Funding story: The Tudor Trust

The trust has widened the terms on which it gives funding and introduced a new two-tier application process.

The Tudor Trust radically widened its grant-making criteria two years ago, abandoning specific themes and programmes in favour of more general guidelines for applicants.

The focus is on small groups that have grown from communities, provide direct services to them and involve service users. The current funding position rules out some applicants, including groups working with disabled people, uniformed youth groups and animals or small children. The average grant is about £50,000, which can span a number of years, and the trust also makes grants to cover core and capital costs.

The wider remit has not increased the number of applications, which remains about 3,200 a year. About one in 10 of these gets funding. But it has increased the breadth of the applications, according to Nicky Lappin, research and information manager at the trust. "We are seeing applications from a wider variety of groups, addressing issues ranging from sexual violence to gangs and conflict resolution work, and we are also funding a lot of smaller organisations," she says. Last year, about 65 per cent of grants went to organisations with annual turnovers of less than £250,000.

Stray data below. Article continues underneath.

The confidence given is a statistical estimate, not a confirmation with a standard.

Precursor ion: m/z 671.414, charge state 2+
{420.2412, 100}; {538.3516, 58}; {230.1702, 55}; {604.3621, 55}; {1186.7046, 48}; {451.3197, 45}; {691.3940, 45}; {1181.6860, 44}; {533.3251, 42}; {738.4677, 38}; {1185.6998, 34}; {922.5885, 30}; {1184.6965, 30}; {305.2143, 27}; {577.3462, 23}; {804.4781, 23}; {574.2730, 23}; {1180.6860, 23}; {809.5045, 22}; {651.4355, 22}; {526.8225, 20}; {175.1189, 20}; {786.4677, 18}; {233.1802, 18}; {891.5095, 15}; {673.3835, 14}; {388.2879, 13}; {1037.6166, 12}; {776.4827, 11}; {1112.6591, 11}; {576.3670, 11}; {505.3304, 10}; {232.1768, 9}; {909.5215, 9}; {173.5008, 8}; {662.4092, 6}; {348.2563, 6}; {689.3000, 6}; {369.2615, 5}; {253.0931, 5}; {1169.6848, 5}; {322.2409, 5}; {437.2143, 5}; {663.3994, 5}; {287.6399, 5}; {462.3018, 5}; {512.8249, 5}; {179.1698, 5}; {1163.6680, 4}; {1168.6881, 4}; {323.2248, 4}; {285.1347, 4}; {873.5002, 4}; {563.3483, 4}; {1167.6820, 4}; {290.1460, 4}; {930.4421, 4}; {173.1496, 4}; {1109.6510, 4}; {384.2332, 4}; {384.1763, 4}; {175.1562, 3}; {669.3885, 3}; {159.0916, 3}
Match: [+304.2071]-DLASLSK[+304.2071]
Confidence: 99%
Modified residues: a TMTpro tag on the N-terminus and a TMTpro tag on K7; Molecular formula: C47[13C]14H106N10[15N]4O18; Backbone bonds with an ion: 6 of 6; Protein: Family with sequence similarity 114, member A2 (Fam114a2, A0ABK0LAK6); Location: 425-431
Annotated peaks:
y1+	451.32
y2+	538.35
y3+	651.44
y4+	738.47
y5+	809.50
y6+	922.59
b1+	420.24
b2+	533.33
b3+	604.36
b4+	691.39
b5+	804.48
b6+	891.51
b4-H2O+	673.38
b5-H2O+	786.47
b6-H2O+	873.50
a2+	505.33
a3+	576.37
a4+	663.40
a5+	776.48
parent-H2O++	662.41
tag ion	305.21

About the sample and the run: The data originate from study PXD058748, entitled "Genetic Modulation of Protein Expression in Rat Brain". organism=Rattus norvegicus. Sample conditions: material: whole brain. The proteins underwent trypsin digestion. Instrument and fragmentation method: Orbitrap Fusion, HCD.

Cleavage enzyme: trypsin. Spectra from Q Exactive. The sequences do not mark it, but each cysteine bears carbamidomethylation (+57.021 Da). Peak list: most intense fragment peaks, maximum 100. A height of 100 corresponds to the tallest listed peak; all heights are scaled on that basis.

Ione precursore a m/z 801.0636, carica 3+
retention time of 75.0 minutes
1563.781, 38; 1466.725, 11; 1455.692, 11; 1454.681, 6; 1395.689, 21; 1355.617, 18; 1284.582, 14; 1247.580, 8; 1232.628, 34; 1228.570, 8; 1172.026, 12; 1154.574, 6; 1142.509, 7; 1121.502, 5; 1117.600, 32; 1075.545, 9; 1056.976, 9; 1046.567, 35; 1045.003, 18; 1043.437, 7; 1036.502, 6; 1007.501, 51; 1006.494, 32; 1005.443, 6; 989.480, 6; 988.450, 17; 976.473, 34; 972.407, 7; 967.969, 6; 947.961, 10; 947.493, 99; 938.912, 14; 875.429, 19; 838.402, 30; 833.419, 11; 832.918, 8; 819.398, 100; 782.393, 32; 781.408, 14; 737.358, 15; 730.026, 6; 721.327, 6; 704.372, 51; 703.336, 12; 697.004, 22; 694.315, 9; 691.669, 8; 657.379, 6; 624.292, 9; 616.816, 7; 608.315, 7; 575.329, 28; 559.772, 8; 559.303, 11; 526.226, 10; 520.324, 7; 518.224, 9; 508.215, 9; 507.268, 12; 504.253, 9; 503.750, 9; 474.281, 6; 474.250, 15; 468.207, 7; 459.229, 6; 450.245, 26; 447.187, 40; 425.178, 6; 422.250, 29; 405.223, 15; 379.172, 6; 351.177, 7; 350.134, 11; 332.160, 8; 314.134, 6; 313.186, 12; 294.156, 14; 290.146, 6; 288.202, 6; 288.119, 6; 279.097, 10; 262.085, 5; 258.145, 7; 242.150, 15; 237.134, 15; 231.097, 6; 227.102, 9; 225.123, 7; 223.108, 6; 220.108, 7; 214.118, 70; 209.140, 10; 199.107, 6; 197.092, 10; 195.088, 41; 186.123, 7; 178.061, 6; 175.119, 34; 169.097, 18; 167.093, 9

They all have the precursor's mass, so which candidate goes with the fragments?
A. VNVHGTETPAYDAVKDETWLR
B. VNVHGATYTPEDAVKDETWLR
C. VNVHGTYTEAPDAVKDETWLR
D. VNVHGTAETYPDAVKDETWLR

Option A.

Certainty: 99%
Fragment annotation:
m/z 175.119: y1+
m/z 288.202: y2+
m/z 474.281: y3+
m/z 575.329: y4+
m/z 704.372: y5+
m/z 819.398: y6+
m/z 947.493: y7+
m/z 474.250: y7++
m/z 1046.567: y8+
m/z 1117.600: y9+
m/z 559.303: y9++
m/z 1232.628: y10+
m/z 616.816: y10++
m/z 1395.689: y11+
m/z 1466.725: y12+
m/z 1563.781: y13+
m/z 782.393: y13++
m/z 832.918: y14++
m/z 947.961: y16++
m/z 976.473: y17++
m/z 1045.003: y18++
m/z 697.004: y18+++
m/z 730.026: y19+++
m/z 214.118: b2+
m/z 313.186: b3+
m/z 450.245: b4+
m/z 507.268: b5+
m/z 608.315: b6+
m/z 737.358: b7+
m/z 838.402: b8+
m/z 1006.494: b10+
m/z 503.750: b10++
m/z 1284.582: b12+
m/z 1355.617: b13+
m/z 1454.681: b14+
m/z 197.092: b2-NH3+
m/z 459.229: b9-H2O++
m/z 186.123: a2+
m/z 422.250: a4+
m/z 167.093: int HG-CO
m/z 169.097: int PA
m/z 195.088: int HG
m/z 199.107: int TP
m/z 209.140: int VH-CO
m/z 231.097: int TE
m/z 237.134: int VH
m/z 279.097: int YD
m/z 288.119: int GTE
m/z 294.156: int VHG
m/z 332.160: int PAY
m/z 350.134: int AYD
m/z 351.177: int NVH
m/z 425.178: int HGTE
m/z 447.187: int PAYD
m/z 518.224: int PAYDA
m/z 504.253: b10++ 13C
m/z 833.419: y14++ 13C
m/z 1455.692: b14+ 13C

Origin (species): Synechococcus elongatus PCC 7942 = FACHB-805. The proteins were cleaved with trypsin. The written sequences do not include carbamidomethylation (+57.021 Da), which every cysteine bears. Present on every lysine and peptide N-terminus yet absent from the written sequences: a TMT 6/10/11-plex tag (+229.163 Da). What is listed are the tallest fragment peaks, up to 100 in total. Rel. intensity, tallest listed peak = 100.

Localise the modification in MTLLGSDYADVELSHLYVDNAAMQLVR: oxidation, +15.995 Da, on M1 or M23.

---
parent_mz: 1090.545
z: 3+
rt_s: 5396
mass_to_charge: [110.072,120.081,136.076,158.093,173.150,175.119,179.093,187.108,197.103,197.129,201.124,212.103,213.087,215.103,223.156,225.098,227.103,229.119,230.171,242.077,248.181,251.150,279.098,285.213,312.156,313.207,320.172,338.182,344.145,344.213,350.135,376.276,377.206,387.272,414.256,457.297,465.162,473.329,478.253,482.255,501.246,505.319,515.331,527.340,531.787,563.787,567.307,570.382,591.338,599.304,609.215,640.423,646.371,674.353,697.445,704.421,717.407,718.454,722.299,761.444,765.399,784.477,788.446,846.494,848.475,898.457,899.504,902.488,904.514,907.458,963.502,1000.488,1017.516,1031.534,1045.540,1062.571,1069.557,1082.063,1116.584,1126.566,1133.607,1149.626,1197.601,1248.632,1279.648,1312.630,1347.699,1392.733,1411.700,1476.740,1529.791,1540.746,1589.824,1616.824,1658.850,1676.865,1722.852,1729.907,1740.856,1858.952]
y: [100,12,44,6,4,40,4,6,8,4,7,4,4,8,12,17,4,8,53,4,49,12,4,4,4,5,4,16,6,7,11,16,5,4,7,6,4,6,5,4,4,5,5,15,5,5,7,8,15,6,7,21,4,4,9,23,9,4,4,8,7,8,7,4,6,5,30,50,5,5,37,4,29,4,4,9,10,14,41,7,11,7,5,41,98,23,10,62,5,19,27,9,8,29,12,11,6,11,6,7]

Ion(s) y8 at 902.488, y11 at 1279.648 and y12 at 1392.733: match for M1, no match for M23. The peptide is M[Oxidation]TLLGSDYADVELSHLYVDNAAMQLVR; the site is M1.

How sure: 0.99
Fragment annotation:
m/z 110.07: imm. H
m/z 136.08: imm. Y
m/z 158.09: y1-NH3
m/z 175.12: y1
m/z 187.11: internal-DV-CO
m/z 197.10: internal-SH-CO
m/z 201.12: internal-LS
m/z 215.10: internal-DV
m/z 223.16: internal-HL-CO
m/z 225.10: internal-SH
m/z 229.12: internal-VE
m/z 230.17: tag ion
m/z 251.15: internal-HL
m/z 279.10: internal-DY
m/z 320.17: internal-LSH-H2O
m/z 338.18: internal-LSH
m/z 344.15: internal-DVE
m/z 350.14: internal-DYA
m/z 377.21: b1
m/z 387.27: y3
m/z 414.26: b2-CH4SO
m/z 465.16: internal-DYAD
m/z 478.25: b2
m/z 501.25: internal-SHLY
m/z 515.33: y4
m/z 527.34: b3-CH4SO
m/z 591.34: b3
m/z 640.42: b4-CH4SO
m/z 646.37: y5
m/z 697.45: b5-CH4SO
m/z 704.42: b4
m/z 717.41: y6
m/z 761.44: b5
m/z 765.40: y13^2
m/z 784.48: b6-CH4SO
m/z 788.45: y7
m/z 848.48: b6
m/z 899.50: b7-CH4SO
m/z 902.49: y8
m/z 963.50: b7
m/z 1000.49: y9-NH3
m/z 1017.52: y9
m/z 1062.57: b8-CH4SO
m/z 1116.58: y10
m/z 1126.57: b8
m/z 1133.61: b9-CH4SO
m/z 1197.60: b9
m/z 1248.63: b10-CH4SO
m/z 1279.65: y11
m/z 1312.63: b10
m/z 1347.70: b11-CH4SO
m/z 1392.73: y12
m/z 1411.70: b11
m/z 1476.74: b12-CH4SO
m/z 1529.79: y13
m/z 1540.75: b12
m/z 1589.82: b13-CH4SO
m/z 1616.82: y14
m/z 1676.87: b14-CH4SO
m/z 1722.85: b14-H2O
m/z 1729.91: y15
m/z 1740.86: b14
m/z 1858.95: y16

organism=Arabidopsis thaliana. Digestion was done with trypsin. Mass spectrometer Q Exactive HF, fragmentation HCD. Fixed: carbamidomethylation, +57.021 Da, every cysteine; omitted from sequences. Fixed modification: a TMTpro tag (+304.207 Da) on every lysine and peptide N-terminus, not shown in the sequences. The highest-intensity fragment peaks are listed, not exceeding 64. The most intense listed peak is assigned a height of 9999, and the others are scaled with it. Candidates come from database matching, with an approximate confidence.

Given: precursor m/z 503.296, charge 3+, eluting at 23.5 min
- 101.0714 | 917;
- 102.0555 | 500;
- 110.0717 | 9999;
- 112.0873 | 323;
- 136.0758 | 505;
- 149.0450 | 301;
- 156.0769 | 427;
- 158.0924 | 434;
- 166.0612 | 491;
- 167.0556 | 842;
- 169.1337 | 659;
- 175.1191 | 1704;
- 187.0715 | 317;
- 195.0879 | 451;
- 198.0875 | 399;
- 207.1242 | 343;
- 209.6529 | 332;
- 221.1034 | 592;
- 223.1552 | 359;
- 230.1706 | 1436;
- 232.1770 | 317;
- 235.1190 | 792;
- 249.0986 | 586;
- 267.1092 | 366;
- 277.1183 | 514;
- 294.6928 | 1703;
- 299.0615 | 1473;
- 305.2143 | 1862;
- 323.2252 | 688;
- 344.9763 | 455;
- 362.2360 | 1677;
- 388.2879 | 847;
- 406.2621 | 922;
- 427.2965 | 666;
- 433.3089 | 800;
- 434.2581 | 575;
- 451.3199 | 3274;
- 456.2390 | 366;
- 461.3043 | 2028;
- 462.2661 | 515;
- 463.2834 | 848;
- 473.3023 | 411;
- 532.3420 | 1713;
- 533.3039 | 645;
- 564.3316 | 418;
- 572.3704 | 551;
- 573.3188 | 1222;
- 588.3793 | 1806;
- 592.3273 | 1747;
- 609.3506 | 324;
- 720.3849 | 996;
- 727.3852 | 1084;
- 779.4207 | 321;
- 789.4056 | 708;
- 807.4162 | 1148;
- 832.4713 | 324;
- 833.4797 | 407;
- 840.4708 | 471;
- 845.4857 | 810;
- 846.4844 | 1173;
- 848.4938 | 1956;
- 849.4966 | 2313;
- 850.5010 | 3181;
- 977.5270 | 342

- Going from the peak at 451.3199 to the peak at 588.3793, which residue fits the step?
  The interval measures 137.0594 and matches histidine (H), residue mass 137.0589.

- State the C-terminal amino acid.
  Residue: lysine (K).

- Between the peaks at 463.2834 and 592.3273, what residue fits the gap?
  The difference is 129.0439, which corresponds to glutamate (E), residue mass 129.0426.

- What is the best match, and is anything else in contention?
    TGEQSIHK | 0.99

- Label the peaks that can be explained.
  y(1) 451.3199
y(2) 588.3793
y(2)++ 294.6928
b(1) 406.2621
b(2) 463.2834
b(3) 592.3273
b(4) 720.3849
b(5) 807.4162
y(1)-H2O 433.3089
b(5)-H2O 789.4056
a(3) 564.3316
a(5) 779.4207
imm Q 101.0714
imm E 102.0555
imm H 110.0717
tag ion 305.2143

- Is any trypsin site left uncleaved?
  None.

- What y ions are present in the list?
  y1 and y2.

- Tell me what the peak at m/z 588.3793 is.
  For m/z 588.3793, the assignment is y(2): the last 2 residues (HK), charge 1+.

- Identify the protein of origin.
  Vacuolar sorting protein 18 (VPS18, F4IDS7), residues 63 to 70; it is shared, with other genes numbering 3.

About three-quarters of successful applicants had previously had funding from the trust, and about a third were receiving direct continuation funding. So although the breadth of funding has increased, the main pool of applicants has not changed much.

The trust has also introduced a two-stage application process to reduce the time and resources applicants spend on their first approaches. At the first stage, applications get turned around very quickly, and the trust then works closely with organisations that get through to the second round. The majority of these (392 of 436 last year) do receive funding.

"You do have to be aware that it is very difficult, if you are funding across a very diverse area, to assess your impact as a grant maker," says Lappin. "You can track individual applications, and to a degree you can compare subject areas, but because we have such a wide focus we have a much more diverse impact. The best thing is that it is really enjoyable, and liberating, being able to fund so widely."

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